But now, onto the book itself. First of all, I propose that Nick Carraway, even though he did have a girlfriend briefly, is gay and infatuated with Gatsby. On the very second page of the book, Carraway describes Gatsby as gorgeous (although he’s actually applying that to his spirit rather than his actual physical appearance, but it still counts in my book). Then at the end of the second chapter of the book, a photographer named Mr. McKee invites a somewhat drunk Carraway out for lunch sometime and takes him back to his apartment to look at some photos he’d taken. And for some reason, it’s in McKee’s bedroom, while McKee is sitting in bed in his underwear.

“…I was standing beside his bed and he was sitting up between the sheets, clad in his underwear, with a great portfolio in his hands.”

I’m not saying they hooked up…but they hooked up.

When Carraway finally meets Gatsby face to face, Gatsby invites him out for a ride in his hydroplane. Jordan Baker then asks Carraway if he’s “having a gay time now”. That is actually the words she uses. And Nick replies, “Much better.” I know she means gay as in “fun”, but it’s still sniggle-worthy.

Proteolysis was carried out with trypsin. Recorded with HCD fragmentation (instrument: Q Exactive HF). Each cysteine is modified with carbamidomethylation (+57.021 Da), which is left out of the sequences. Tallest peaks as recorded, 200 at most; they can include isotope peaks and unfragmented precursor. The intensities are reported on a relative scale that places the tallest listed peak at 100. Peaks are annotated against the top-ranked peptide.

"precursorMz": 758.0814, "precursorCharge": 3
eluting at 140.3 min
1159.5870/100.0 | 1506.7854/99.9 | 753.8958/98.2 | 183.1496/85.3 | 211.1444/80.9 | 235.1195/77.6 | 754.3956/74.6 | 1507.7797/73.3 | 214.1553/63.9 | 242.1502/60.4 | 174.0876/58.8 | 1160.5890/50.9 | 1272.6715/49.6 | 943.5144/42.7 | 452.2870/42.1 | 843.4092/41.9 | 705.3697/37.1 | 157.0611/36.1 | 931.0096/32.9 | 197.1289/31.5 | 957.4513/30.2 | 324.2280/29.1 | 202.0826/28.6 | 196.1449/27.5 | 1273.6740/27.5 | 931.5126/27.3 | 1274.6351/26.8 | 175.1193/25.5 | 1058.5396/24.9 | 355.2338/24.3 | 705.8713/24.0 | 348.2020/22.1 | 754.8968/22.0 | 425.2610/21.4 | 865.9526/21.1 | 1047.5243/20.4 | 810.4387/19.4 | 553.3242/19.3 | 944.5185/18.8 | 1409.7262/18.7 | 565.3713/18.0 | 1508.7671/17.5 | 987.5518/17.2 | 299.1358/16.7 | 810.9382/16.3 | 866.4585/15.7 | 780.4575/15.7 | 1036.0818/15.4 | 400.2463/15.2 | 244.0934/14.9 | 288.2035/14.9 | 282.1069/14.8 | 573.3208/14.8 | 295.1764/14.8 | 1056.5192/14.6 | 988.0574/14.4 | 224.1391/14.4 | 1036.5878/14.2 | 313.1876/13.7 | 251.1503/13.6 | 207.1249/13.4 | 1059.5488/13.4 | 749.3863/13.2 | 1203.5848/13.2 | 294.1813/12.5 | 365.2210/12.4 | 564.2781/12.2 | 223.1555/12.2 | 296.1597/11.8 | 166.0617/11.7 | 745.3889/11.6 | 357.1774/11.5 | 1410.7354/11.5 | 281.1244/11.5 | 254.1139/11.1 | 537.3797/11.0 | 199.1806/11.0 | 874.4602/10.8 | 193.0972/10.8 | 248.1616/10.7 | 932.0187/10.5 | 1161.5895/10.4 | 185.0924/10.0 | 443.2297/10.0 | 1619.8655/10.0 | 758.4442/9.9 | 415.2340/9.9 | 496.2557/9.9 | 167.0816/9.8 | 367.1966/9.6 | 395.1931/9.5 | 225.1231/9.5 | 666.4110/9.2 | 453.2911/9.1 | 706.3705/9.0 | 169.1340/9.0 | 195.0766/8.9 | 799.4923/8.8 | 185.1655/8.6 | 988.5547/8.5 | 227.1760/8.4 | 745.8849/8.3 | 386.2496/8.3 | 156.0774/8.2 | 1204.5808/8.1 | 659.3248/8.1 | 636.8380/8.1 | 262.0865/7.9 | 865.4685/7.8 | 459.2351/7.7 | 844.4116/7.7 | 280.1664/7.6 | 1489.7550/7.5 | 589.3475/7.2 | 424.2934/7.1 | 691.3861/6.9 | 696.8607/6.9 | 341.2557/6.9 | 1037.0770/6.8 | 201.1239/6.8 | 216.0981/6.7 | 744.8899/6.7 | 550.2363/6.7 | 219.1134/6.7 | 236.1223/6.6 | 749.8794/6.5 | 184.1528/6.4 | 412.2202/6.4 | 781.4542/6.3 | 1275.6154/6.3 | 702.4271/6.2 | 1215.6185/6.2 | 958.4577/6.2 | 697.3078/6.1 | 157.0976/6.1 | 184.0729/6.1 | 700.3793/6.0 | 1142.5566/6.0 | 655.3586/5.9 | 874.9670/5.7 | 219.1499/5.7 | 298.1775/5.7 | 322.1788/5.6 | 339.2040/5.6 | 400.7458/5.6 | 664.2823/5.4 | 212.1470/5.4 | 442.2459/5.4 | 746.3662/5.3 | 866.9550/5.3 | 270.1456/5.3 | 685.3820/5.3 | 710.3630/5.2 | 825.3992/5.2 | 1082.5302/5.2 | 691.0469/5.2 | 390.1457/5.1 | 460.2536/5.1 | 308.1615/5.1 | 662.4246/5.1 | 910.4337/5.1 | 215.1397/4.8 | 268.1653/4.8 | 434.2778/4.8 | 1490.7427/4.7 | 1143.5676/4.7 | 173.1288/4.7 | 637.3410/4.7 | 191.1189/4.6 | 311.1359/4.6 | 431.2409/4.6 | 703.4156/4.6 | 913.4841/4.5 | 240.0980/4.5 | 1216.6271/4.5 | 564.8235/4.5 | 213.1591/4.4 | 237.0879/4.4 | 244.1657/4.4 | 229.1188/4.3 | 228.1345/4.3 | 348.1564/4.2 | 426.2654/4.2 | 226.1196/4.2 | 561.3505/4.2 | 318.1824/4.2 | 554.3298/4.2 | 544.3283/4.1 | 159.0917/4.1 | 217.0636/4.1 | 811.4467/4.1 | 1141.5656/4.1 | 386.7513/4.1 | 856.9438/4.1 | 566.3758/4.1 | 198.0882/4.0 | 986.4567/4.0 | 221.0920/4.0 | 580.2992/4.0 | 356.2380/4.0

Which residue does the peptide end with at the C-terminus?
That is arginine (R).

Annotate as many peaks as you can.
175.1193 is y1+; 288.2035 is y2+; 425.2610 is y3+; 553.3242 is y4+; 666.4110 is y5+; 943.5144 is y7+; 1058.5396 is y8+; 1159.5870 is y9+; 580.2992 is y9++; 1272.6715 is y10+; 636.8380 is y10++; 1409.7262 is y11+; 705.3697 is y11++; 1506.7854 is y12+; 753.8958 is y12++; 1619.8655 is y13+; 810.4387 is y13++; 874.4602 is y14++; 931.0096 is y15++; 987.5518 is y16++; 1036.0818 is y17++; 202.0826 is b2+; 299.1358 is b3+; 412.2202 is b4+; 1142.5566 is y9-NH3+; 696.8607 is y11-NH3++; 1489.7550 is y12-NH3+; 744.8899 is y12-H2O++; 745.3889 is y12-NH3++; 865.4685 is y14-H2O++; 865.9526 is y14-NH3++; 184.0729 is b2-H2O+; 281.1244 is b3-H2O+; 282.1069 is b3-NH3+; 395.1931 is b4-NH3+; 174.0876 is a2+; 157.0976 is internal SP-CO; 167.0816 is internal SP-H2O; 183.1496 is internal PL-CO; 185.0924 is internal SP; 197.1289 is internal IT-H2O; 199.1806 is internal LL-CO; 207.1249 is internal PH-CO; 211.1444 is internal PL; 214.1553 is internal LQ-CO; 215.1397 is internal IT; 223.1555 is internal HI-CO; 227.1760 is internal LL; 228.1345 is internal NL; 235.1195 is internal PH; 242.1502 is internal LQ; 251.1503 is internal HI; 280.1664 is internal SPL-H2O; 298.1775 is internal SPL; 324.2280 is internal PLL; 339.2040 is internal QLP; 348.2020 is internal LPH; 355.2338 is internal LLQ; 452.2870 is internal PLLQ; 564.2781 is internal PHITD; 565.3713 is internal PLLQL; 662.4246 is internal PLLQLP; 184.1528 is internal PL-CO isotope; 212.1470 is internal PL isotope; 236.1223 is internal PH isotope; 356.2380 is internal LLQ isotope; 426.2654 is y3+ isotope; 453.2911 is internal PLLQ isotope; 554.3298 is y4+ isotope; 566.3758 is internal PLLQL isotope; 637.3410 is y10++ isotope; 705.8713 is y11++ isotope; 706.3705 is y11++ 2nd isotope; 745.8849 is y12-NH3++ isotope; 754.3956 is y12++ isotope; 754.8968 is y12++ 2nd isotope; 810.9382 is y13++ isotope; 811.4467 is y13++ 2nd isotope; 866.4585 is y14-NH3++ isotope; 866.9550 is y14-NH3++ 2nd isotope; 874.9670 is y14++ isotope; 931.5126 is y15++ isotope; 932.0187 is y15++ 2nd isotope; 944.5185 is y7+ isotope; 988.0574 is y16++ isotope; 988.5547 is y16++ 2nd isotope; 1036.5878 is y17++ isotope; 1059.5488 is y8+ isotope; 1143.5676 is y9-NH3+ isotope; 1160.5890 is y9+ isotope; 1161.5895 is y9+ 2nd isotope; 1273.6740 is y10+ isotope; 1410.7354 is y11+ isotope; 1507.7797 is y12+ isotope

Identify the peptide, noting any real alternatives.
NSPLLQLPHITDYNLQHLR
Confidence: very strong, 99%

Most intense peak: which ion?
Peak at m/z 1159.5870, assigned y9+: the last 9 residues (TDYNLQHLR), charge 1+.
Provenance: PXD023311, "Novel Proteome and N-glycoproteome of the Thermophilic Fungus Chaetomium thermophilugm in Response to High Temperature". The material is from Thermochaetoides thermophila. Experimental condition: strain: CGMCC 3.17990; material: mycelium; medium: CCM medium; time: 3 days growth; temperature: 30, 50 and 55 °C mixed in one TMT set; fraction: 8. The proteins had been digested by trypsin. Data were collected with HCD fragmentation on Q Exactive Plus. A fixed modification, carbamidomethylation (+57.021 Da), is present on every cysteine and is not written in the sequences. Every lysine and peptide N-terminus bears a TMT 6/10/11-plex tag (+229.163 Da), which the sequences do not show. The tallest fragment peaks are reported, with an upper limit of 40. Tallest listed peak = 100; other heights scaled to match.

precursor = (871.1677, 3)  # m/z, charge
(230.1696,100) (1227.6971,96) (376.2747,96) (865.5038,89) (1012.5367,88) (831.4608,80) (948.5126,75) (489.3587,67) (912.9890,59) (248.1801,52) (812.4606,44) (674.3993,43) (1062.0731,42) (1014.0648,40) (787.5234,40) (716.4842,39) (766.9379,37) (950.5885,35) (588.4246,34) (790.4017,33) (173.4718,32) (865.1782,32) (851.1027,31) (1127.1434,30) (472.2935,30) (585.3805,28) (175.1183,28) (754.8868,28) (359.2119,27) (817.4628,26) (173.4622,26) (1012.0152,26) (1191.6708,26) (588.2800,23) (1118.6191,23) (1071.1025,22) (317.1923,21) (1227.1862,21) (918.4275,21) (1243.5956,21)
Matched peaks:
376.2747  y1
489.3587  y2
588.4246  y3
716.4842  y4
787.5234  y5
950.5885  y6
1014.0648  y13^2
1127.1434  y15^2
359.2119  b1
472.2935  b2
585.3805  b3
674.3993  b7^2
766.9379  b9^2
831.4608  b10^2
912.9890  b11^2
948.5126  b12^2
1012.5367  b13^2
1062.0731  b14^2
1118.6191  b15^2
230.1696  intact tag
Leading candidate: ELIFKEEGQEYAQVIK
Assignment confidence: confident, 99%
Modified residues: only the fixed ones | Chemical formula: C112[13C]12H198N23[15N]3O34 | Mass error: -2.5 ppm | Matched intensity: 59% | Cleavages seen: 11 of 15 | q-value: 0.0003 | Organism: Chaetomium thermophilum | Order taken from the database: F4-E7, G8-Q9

Then, when Carraway finally realizes that he’s actually talking to Gatsby, this is how he chooses to describe him:

“He smiled understandingly–much more than understandingly. It was one of those rare smiles with a quality of eternal reassurance in it, that you may come across four or five times in life. It faced–or seemed to face–the whole external world for an instant, and then concentrated on you with an irresistible prejudice in your favor. It understood you just as far as you wanted to be understood, believed in you as you would like to believe in yourself, and assured you that it had precisely the impression of you that, at your best, you hoped to convey.”

TL;DR, Gatsby’s smile makes Carraway feel like the only girl in the world.

After that, Carraway immediately starts grilling Jordan for details about Gatsby, like a twitterpated teenager trying to get the lowdown on their crush. It’s adorable.